## Tuesday, September 10, 2019

### The obliquity of the ecliptic

On IndiaFacts, Anil Narayanan makes the case that the astronomers who wrote the Surya Siddhanta measured the obliquity of the ecliptic to be arcsin(1397/3438) = 23.975° and not 24° as has been translated by Whitney et. al. since 1858; since 24° would be expressed as arcsin(1398/3438) or arcsin(1399/3438) and never arcsin(1397/3438).
This is an important observation which bears repeating: The precision of the Indian R-Sine is 1/3438.

This puts the Surya Siddhanta to some 3000 BC.  Anil Narayanan promises more to support this date.
We currently know of at least 3 other items in Indian astronomy that point to 3000 BC, or thereabouts.

1) The value of the Sun’s equation-of-center given in the SS indicates a time range of 3000 BC or older;

2) The ubiquitously mentioned pole-star in Indian astronomy and literature, namely Dhruva (modern name Thuban), indicates a period about 3000 BC;

3) It is mentioned in the Satapatha Brahmana text that the Krittika Nakshatra rises exactly in the East, which occurred only in ancient times, around 3000 BC. Nowadays Krittika rises between East and North-East.

We will discuss these in other articles.
The misconception, which has to do with the tilt, or obliquity, of the earth’s axis, also ranks among the most clever and successful obfuscations in Indian astronomy carried out by the European scholars of yesteryear. They skillfully achieved the difficult task of hiding the treasure in plain sight, so to speak.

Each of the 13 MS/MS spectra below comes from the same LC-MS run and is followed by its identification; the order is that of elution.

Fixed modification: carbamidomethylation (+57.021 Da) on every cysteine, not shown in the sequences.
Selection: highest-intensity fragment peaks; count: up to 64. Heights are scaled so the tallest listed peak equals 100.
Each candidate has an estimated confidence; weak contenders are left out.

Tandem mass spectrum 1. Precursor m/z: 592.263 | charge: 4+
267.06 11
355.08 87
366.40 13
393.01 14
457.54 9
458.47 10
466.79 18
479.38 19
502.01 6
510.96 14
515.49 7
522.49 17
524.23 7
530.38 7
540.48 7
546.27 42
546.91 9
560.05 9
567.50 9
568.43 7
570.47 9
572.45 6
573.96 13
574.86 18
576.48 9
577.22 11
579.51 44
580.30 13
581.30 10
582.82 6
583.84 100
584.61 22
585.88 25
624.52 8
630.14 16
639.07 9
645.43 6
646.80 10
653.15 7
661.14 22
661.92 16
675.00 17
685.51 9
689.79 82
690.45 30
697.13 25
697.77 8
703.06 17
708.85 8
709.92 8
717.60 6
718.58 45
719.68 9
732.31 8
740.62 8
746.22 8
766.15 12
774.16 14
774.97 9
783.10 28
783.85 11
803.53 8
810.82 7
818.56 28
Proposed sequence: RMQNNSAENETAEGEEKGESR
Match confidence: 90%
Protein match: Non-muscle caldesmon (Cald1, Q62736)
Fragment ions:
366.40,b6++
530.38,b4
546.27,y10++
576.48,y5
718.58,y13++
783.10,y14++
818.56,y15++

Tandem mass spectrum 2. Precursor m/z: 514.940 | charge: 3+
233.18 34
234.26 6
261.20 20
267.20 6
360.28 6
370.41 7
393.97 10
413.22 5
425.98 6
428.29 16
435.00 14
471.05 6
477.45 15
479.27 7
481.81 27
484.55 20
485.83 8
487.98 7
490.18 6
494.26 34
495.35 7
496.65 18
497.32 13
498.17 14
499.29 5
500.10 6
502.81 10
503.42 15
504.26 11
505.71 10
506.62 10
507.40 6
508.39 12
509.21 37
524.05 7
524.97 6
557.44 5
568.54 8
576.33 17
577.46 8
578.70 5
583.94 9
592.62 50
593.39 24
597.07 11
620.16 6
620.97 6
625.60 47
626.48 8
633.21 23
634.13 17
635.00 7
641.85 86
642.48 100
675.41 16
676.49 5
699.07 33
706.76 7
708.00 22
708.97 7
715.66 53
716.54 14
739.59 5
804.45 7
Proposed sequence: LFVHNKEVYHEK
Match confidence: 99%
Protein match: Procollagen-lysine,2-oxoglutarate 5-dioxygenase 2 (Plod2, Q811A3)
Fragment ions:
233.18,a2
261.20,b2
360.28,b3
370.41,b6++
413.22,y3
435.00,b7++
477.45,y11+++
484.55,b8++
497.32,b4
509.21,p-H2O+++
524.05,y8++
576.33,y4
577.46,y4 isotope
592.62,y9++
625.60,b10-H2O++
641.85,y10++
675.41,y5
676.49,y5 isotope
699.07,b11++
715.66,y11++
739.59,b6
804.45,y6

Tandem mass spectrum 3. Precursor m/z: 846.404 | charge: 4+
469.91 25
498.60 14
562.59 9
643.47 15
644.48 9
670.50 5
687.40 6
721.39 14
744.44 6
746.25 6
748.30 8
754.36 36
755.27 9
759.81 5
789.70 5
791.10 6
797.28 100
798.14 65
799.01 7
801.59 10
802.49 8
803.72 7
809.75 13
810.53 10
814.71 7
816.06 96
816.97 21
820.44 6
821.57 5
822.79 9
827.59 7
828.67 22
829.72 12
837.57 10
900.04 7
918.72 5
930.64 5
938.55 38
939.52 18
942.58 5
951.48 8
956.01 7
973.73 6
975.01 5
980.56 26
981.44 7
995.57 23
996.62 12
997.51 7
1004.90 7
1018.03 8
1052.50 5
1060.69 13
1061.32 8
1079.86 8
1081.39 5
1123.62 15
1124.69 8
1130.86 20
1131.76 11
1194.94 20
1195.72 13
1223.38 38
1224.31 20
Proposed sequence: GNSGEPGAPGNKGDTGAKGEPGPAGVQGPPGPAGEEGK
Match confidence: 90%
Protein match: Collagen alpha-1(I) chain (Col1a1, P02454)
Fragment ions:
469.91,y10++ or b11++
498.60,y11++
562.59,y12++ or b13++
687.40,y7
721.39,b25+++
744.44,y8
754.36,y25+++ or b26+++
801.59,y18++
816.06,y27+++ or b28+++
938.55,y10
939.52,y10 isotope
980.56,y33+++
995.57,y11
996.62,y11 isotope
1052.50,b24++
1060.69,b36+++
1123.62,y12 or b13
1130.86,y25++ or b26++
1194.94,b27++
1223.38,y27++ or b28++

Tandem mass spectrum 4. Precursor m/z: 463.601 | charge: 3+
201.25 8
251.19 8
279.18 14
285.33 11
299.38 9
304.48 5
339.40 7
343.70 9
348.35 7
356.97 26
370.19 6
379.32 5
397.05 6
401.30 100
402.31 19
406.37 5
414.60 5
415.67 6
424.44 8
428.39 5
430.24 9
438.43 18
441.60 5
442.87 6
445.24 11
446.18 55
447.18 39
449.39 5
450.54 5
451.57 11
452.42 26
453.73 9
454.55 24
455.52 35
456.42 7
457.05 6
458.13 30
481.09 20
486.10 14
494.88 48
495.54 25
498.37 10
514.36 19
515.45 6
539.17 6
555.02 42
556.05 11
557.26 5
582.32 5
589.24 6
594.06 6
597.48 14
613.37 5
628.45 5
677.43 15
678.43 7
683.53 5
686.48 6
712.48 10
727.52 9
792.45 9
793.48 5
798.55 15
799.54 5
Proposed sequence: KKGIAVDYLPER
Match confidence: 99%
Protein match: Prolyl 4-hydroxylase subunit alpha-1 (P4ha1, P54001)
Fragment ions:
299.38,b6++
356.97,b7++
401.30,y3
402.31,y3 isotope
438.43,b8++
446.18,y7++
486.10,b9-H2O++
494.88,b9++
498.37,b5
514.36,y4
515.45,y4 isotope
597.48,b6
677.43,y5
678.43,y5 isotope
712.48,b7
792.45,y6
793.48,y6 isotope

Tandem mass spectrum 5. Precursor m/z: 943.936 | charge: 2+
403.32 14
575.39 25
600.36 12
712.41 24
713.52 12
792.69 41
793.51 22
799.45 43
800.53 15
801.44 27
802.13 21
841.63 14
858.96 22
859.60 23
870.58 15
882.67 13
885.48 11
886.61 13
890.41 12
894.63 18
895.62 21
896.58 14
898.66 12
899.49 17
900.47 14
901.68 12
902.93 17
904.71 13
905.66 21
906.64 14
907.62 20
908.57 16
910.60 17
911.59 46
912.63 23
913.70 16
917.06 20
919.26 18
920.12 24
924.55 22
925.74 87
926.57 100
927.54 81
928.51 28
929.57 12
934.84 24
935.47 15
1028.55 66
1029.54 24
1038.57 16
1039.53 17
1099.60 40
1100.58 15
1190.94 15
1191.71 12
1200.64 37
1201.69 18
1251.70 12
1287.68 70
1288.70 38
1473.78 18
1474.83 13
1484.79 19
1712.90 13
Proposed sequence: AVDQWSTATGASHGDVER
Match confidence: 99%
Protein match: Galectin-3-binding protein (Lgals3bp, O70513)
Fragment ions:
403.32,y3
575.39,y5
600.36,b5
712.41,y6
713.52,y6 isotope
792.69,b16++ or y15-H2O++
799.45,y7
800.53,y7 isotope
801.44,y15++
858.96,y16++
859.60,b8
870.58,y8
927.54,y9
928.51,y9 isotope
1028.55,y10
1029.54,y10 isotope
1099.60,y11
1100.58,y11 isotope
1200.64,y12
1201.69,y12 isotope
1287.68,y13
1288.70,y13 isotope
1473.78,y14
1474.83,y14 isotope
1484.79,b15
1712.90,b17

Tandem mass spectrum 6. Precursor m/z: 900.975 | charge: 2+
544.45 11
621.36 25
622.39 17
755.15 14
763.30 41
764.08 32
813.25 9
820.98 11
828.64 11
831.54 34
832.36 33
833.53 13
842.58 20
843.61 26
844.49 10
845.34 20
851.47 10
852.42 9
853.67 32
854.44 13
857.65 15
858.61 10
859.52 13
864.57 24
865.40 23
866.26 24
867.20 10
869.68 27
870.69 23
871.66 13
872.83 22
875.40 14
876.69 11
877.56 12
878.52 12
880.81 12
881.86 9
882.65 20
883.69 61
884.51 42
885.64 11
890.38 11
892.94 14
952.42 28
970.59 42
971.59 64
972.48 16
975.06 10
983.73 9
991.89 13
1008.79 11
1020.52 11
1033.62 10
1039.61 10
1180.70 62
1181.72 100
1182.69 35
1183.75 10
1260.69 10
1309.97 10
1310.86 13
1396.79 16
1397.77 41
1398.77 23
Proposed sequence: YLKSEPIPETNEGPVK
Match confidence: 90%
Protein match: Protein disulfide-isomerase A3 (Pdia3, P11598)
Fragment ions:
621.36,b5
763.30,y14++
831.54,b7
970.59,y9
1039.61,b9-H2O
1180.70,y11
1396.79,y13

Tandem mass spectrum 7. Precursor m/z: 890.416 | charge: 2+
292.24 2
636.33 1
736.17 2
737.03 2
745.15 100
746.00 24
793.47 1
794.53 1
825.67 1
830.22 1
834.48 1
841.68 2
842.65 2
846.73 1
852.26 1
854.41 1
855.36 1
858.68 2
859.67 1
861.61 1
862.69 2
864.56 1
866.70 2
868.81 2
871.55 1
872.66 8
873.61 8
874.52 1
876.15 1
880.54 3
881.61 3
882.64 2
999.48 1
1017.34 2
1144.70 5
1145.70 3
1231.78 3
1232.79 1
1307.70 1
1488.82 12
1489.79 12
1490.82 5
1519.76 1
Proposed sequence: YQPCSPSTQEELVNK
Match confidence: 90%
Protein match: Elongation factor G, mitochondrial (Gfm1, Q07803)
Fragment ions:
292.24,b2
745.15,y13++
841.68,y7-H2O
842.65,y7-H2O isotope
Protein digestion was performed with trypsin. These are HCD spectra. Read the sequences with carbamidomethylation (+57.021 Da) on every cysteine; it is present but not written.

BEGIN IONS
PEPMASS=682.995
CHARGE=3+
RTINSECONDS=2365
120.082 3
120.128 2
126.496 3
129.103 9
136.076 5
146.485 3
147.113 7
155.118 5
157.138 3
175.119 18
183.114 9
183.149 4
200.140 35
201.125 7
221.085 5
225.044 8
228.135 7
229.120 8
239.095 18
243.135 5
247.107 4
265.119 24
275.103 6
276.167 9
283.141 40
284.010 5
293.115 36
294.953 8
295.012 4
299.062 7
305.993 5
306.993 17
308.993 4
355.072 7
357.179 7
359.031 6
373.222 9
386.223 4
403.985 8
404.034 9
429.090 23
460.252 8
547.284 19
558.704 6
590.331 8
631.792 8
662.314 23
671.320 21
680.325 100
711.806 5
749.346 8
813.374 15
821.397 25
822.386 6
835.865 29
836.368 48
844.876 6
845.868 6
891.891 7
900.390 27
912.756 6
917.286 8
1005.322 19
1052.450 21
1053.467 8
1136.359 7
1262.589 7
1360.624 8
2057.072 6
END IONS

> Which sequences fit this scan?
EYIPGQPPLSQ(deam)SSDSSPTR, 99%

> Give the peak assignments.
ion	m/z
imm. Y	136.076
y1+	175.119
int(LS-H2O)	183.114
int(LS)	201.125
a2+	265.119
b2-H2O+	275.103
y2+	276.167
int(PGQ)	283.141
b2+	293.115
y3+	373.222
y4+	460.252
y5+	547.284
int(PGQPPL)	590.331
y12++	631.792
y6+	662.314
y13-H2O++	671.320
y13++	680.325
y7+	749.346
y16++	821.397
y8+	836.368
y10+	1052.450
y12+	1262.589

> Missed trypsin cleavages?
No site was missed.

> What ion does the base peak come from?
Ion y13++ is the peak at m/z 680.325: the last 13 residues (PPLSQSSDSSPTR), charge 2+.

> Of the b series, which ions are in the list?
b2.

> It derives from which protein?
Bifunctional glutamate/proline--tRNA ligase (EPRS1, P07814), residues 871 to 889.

The two questions that I have are - how was this angle measured or inferred, and what is the origin of the Indian standard radius of 3438?

Answer to 3438 - it is the approximate radius of the circle in minutes (the exact value is  3437.74677078...).

My criticism of Anil Narayanan's article - see Aryabhatta's sine table on Wiki.  1397 comes from a linear interpolation for 24° between rows 6 and 7 of that table.

That is,
22° 30' = 1350' has jya = 1315
26° 15' = 1575' has jya = 1520
What is the angle whose jya = 1397?
The linear interpolation answer is 1350' + (1397 - 1315) * (1575' - 1350')/(1520 - 1315)
= 1350' + 82 * 225'/ 205 = 1440' (exactly!)
1440' = 24°.

This is probably how Whitney et. al. came to 24°.   The question then was linear interpolation the method of calculation used? e.g., see the same Wiki article.  I think to establish the point made Anil Narayana's article, we have to know how intermediate values in the R-sine table were computed.

Or, following Anil Narayanan's philosophy, that the precision of the Indian R-Sine is 1/3438, the obliquity of the ecliptic in the Surya Siddhanta is not an approximate 24°:
According to Mr. Bentley, the Hindu astronomers (unless in cases where extraordinary accuracy is required) make it a rule, in observing, to take the nearest round numbers, rejecting fractional quantities: so that we have only to suppose that the observer who fixed the obliquity of the ecliptic at 24 degrees, actually found it to be 23 and 1/2.
Rather the measured obliquity of the ecliptic is bounded by arcsin(1396/3438) and arcsin(1398/3438), i.e, between 23° 59' and 24° 1'  (23.983° and 24.017°).

Using the formula here: http://glossary.ametsoc.org/wiki/Obliquity_of_the_ecliptic

or a more exactly formula one can estimate the range of times of that observation.